Worse, some people suggest peeling off the whole peat pot. More mischief! If you plan to remove the pot at planting time, why use peat pots at all? Plastic pots and cell packs are easier to remove and can be reused year after year, so they are cheaper. Use these if you want to remove the pot at some point.

Proper advice

However, there is something you may want to take away from a peat pot.  When transplanting seedlings into peat pots, be sure to bury the entire pot. If the top rim is sticking out of the ground, it will act like a wick and dry out the root ball. So if part of the pot is sticking out, yes, you can tear that part off.

Use only for fragile seedlings

Let me reiterate something before I close: peat pots are an added cost when growing plants from seed, and one of the main reasons gardeners sow seeds is to save money. Peat pots offer no advantages over plastic pots or cell packs for most seedlings. It is simply a waste to sow tomatoes, petunias, marigolds and most other garden plants in peat pots. Reuse and recycle other containers for their care. Keep peat pots for seeds whose fragile roots would otherwise make transplanting difficult.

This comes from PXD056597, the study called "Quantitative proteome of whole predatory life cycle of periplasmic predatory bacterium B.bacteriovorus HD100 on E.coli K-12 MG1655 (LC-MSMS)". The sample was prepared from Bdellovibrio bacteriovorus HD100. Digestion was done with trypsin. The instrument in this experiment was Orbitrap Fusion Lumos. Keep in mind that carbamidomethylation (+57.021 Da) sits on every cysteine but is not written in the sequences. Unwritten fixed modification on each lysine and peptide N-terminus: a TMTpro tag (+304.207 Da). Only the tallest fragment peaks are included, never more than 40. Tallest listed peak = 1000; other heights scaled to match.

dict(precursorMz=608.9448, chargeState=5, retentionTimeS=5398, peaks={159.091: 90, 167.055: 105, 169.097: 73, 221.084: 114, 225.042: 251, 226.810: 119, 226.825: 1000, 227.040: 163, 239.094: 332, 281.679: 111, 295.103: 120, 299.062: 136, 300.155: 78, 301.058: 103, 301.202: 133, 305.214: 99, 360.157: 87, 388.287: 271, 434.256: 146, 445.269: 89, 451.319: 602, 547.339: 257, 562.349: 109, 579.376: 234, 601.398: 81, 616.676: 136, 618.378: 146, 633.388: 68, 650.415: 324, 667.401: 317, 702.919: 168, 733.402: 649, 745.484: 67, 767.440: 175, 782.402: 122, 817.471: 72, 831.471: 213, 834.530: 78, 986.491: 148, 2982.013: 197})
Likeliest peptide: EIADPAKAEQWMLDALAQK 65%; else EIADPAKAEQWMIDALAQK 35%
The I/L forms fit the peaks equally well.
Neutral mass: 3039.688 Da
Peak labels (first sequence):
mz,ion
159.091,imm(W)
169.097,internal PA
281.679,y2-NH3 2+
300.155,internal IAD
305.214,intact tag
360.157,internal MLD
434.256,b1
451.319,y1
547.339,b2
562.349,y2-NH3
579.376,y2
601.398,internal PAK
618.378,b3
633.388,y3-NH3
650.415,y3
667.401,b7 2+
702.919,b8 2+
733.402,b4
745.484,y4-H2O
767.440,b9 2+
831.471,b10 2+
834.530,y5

Seeds that need peat pots

The following plants all have roots that are either very fragile and therefore must be sown in peat pots, or so fragile that they will be set back considerably if the root ball is mishandled during transplanting.

  • Amaranth or sweet lily flower (Amarantbus spp.).
  • Amsonia or blue starflower (Amsonia spp.)
  • Anise (Pimpinella anisum)
  • Annual phlox (Phlox drummondii)
  • Bachelor’s button (Centaurea cyanus)
  • Baptisia or false indigo (Baptisia spp.)
  • Bean, hyacinth (Lablab purpureus, syn. Dolichos lablab)
  • Bedding lobelia (Lobelia erinus)
  • Turnip or beet (Beta vulgaris Condivita group)
  • Bells of Ireland (Moluccella laevis)
  • Black-eyed Susan vine (Thunbergia alata)
  • Blue laceflower (Trachymene coerulea, syn. Didiscus coerulea)
  • Burning bush (Bassia scoparia, syn. Kochia scoparia)
  • Cabbage (Brassica oleracea)
  • California poppy (Eschscholzia californica)
  • Clovewort, annual (Iberis amara)
  • Carrot (Daucus carota)